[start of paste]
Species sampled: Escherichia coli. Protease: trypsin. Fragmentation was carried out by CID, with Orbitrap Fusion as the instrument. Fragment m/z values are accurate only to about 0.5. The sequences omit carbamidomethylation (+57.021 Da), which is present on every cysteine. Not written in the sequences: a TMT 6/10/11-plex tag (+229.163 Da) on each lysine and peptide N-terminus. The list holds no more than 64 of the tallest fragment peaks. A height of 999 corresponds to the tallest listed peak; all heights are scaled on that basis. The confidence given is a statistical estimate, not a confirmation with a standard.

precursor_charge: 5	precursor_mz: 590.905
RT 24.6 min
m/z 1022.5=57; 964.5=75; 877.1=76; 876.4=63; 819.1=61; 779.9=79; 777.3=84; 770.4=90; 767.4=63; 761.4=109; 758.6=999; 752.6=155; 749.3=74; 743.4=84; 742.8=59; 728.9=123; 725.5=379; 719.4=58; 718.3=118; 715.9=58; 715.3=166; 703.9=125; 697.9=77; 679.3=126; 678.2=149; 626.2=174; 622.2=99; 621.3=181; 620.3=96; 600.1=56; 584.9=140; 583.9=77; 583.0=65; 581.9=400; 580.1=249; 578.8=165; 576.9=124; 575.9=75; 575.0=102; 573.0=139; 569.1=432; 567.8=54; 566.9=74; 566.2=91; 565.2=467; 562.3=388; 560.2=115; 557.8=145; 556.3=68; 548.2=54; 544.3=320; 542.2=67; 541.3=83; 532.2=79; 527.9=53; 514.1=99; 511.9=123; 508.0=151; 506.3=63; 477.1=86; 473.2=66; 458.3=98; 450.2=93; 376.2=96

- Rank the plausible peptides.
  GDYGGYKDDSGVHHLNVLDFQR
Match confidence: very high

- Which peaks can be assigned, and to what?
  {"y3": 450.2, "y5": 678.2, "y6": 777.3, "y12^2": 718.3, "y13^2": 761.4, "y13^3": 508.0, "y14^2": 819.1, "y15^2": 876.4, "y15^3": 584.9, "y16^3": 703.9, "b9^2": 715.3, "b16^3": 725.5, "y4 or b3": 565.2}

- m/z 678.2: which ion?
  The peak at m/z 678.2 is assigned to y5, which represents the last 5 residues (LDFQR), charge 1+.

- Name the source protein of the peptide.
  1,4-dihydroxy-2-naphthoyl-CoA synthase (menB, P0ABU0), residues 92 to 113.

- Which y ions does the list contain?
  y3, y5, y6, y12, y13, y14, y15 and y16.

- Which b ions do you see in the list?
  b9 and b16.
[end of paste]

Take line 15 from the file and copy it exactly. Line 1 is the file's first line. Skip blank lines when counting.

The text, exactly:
  y3, y5, y6, y12, y13, y14, y15 and y16.